It’s worth noting that CHERI started (two years before I joined the project) as an in-address-space compartmentalisation system, not a C memory safety thing. Robert had a vague idea that we could get some C memory safety from it but that was a secondary goal. The starting point was that some things are very hard to do with Capsicum and other OS-based sandboxing technologies, wouldn’t it be nice if we could have some hardware support for them. The idea that we could use it for protecting every pointer in the system was something that didn’t really develop until around 2015 (I remember thinking that 9 authors on a paper was a lot back then, now that title page looks very short in comparison to the more recent CHERI papers!). Arm got involved very soon after that (they pushed hard for the compressed encoding, they weren’t sure if they could sell 128-bit pointers but they knew that they couldn’t sell 256-bit ones, especially not to the hardware partners who would need 256-bit data paths in performance-critical components).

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              MPX came out just before our first CHERI paper (ISCA 2014) and was fantastic timing because the overheads for CHERI were vastly lower than MPX and Intel was willing to pretend MPX was practical.

              Ooh, I remember that one. I was no longer anywhere near academia by that time but I have a colleague who narrowly avoided doing a PhD on some MPX-related software at the time, based on nothing but a gut feeling, and chose some boring IoT topic instead. Everyone ridiculed him, then proceeded to kick themselves for 3+ years as they gradually realised how awful MPX turned out.

              It’s worth noting that CHERI started (two years before I joined the project) as an in-address-space compartmentalisation system, not a C memory safety thing. Robert had a vague idea that we could get some C memory safety from it but that was a secondary goal.

              I’m a bit out of my depth here (the little academic research I did was barely about computers per se) but I’m not really surprised that this is the case. Good ISA- and architecture-level ideas tend to spawn many practical solutions to closely-related but often orthogonal problems. The M-Machine is a good (though probably not the best) example. Folks at my university derided it as an esoteric design that never led to practical implementations good for anything. But it was a practical enough (despite having modest aims in this regard in the first place), wide-reaching and ambitious enough design that it moved the progress needle in several areas, from thread-level parallelism and scheduling to memory architecture.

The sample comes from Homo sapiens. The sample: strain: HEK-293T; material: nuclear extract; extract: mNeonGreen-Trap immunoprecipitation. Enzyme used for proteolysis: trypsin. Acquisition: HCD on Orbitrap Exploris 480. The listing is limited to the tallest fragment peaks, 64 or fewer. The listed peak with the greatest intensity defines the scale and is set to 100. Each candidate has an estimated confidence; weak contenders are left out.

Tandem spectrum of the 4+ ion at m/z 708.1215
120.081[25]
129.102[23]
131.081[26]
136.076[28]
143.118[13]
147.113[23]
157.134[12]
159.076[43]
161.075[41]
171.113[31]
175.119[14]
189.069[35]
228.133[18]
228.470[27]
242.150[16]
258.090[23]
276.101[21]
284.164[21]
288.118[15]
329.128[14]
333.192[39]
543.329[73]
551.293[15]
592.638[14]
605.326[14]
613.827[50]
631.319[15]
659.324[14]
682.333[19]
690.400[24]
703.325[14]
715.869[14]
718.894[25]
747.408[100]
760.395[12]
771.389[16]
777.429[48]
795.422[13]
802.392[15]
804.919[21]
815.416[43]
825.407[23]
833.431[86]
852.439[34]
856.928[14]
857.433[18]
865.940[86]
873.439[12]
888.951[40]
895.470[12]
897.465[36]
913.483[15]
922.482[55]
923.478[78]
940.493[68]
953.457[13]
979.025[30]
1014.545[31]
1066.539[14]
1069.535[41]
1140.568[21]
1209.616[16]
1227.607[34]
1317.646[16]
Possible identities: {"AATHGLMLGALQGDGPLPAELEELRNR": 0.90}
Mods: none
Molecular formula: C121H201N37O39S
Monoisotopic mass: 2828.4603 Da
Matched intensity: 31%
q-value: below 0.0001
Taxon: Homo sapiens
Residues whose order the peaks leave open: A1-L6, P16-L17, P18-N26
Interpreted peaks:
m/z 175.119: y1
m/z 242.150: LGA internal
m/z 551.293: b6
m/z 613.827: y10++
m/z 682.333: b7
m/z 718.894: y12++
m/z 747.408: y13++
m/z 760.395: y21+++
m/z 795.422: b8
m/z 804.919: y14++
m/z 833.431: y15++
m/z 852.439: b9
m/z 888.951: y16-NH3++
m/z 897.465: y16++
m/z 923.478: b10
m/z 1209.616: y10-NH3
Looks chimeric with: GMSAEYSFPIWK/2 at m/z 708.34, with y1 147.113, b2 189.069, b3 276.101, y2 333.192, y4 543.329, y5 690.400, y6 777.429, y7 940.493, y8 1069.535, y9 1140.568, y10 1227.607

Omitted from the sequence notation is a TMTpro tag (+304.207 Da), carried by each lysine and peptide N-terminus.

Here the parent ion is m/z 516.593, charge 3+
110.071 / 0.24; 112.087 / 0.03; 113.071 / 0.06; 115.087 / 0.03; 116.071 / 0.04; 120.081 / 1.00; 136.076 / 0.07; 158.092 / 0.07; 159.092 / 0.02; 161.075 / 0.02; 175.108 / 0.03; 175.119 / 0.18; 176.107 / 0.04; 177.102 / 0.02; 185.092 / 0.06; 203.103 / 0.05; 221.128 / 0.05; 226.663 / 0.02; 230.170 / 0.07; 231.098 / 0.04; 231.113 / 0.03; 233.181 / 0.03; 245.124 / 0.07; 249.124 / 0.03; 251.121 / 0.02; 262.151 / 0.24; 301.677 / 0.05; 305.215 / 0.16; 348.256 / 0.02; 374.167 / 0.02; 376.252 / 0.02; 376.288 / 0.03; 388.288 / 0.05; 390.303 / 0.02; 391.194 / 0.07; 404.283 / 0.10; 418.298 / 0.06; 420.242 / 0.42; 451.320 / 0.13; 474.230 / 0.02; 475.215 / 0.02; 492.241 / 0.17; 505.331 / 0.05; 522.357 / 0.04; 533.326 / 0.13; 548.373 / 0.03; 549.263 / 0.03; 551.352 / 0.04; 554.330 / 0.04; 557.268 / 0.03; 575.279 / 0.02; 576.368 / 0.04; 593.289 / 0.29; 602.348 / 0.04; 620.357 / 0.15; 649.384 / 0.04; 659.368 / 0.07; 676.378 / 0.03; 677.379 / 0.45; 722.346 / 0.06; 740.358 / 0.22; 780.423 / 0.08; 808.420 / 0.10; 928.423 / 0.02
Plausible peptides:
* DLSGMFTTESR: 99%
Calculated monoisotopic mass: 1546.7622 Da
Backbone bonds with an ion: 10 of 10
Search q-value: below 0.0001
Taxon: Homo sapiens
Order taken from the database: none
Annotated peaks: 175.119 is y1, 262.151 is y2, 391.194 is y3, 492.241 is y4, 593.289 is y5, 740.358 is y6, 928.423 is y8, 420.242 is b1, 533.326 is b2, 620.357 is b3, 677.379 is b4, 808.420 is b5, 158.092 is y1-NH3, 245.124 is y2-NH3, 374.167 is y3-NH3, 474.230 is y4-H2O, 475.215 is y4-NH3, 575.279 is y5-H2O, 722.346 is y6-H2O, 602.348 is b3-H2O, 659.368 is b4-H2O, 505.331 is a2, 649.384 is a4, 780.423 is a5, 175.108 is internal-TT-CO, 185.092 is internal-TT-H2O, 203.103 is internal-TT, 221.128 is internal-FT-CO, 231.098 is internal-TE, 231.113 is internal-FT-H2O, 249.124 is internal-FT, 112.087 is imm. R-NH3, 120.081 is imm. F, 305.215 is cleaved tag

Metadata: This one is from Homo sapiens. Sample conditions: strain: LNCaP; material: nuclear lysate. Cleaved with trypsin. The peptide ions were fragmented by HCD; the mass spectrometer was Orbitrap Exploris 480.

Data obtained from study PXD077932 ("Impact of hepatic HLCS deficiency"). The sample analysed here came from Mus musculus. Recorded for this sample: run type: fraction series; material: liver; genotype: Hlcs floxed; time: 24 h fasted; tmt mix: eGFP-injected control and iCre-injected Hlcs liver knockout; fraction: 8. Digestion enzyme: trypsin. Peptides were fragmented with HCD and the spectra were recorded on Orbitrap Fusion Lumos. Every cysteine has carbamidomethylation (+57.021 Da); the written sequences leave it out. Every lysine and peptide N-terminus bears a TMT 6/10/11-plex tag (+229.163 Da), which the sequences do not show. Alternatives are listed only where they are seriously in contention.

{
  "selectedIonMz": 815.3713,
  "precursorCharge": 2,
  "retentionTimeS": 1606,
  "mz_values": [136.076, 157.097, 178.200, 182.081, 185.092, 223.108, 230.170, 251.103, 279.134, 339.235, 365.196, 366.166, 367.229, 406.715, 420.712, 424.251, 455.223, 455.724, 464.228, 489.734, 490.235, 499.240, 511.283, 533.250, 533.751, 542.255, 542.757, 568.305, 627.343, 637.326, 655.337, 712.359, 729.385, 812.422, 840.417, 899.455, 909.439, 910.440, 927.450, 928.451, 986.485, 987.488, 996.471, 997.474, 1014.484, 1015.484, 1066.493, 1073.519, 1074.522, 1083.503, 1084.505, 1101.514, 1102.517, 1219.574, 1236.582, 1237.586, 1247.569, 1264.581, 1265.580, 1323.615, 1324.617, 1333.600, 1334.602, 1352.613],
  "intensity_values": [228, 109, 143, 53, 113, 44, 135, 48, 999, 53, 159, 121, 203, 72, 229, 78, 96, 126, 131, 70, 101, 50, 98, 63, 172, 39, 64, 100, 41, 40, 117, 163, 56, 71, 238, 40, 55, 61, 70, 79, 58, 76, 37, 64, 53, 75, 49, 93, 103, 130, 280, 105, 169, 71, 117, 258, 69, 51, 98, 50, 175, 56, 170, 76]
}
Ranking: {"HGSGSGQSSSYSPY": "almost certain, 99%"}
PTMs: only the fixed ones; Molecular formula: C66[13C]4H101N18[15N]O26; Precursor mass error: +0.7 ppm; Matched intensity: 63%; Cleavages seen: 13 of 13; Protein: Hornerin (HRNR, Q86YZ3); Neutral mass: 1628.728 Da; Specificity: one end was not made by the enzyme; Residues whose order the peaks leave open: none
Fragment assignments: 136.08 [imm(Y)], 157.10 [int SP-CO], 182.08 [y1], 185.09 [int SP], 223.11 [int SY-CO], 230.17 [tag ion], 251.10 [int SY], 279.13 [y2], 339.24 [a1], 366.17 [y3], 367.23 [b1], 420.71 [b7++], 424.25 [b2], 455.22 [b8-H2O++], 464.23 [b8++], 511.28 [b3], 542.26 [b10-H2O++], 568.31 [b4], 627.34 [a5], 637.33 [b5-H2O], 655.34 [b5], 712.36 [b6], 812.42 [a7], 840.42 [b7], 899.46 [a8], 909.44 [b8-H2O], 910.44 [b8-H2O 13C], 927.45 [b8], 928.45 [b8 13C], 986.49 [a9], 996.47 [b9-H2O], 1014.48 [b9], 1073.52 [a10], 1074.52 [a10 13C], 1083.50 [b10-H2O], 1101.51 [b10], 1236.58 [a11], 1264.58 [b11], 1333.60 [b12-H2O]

(Edit: honestly, my biggest takeaway from this, and the main reason why I’m trying to follow CHERI to whatever extent I can is that, to paraphrase Pike, systems research is no longer irrelevant. I have the feeling that the industry is slowly starting to extricate itself from that awkward corner it had painted itself in back when it was in denial about MOSFET scaling, so many research projects in these area inherently got filed under “yeah but why do we need this?” and “oh, that, well, the compiler will take care of it”).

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                Beginner question on this stuff. I really like Capsicum because it pushes people to change the programming model for their software, to reduce ambient privilege. My intuition is that this impact on the code design is more important than the direct security benefits of kernel-supported capabilities in file descriptors. (If you design your software with Capsicum in mind, you will get a result that is also easier to adapt to different security mechanisms, for example multiprocesses or mini-hypervisors with RPC as iirc. Chromium does on some OSes.) Of course, getting this benefits for existing software requires refactoring/recompartementalizing them, which is rarely done in practice.

                As someone unfamiliar with CHERI, my impression is that while you get the same sort of “rethink the design” benefits in the lower layers of the system (“how do you implement a CHERI-nice memory allocator?”), these sort of porting marathons where you get a lot of code (here KDE) to run on this low-level substrate do not actually give you that much. Granted, several low-level attacks (a majority of C exploitation techniques) are impossible now, but you still have the same big monolithic design in the software stack that lets you attack things by abusing intra-processes bugs.